MPs have won a concession from the government over the future of the Northern Irish border, ensuring there will be no physical “checks and controls” after Brexit.
In a dramatic day of votes on Theresa May’s flagship Brexit bill, a bid to give teeth to the prime minister’s promise of “no physical infrastructure” on the border was waved through successfully without a vote.
The Northern Ireland border has proved to be a major stumbling block in Brexit talks, amid warnings that checkpoints and cameras could lead to a return to violence.
The prime minister has previously said she could never allow a hard border on the island of Ireland, but it has proved a tricky balancing act as her DUP allies will not accept any form of customs arrangement that would set Northern Ireland apart from the rest of the UK.
The Lords amendment, tabled by former Tory chairman Chris Patten, compels the government to act in a way that is compatible with the Good Friday Agreement, which brought an end to the Troubles.
It would forbid infrastructure or checks that “did not exist before exit day and are not subject to an agreement” between Westminster and Dublin, such as border posts and customs checks.
Cabinet secretary David Lidington said the government agreed with the “spirit” of the amendment, which is effectively “a statement of government policy” and said ministers would allow it to pass with a few tweaks to the legal language.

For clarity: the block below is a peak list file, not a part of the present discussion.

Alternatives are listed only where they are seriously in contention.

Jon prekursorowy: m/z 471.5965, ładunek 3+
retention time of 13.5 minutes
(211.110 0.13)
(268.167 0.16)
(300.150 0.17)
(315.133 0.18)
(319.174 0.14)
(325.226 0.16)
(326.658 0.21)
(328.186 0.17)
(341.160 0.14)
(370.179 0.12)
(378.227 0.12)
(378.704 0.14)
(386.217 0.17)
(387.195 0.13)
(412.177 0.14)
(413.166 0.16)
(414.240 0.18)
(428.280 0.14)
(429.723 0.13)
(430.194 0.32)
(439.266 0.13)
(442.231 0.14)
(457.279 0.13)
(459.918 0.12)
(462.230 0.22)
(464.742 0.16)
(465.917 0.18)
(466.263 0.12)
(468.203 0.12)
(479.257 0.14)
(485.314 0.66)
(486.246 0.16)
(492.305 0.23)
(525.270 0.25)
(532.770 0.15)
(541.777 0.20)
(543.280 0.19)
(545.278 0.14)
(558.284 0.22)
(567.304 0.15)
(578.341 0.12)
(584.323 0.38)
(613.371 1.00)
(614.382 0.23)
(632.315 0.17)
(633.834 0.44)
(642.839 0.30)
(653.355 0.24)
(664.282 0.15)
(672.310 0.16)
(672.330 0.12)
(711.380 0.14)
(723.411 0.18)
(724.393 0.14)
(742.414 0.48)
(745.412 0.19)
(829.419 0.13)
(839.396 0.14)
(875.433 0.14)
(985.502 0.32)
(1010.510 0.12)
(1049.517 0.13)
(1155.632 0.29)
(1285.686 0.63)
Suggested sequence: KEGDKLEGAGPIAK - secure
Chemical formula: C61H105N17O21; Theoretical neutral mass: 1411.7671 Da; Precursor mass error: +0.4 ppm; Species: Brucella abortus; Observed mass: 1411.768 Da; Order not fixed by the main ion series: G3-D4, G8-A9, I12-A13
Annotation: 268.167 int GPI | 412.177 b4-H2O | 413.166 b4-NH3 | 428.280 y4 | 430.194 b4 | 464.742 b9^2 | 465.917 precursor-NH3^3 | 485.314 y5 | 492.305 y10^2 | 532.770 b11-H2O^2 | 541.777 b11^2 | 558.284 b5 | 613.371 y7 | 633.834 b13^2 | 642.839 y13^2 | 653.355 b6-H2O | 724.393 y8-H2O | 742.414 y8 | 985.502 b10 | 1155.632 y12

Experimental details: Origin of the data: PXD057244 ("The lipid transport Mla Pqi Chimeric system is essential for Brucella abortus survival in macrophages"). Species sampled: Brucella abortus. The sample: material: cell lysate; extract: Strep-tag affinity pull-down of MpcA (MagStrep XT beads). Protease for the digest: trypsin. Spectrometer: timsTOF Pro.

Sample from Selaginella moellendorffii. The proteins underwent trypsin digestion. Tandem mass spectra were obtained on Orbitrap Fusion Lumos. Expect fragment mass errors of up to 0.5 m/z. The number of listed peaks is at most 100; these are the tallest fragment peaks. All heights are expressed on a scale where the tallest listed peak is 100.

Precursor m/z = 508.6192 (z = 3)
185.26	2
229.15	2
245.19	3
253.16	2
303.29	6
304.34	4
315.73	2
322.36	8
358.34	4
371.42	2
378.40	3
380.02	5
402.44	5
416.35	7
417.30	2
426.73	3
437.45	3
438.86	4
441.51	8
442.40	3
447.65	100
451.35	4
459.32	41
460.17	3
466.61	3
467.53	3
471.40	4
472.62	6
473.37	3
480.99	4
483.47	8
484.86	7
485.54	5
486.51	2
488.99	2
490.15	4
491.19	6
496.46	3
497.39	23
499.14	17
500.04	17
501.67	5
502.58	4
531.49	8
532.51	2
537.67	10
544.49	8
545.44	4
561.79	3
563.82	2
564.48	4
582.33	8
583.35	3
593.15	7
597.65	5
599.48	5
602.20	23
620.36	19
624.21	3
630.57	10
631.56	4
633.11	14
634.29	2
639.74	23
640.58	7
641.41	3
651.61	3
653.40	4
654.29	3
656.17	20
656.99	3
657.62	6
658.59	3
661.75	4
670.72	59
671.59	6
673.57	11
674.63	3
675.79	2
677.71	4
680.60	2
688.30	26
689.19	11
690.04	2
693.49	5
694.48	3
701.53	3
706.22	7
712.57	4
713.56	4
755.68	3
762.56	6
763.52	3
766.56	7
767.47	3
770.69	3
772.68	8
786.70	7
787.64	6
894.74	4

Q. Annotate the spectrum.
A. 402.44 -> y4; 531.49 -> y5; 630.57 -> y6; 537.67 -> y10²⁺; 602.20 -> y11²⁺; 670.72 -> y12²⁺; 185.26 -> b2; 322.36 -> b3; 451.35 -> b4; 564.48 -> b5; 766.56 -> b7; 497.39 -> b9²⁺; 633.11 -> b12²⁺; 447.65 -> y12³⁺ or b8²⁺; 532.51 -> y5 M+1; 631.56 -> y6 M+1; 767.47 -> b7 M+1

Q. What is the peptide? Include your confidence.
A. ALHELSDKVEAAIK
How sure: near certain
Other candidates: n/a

Speaking in the Lords last month, Lord Patten said: “Two of the first murders in the Troubles were of customs officers…It would be shameful if we did anything to make that more likely – it would be a stain on our history.”
Taking aim at Brexiteers who accuse the Lords of playing with fire over Brexit, he said: “I’ll tell you what playing with fire is – blundering into Northern Ireland with a policy which is clueless and deluded with a can of petrol and a box of matches in the other hand.”
Welcoming the move, a Labour spokesperson told The Independent: “Labour has repeatedly emphasised that Brexit cannot lead to a hard border in Northern Ireland or any disruption to the North-South cooperation guaranteed by the Good Friday Agreement.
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“The amendment passed in the Lords and accepted today by the government states that there can be no physical infrastructure introduced between Northern Ireland and the Republic following exit day, and that nothing in the act can diminish full North-South cooperation.”
Earlier, the government managed to head off a major defeat on the EU (Withdrawal) Bill by offering a last-minute concession to Tory rebels that would give parliament a bigger say on the final deal.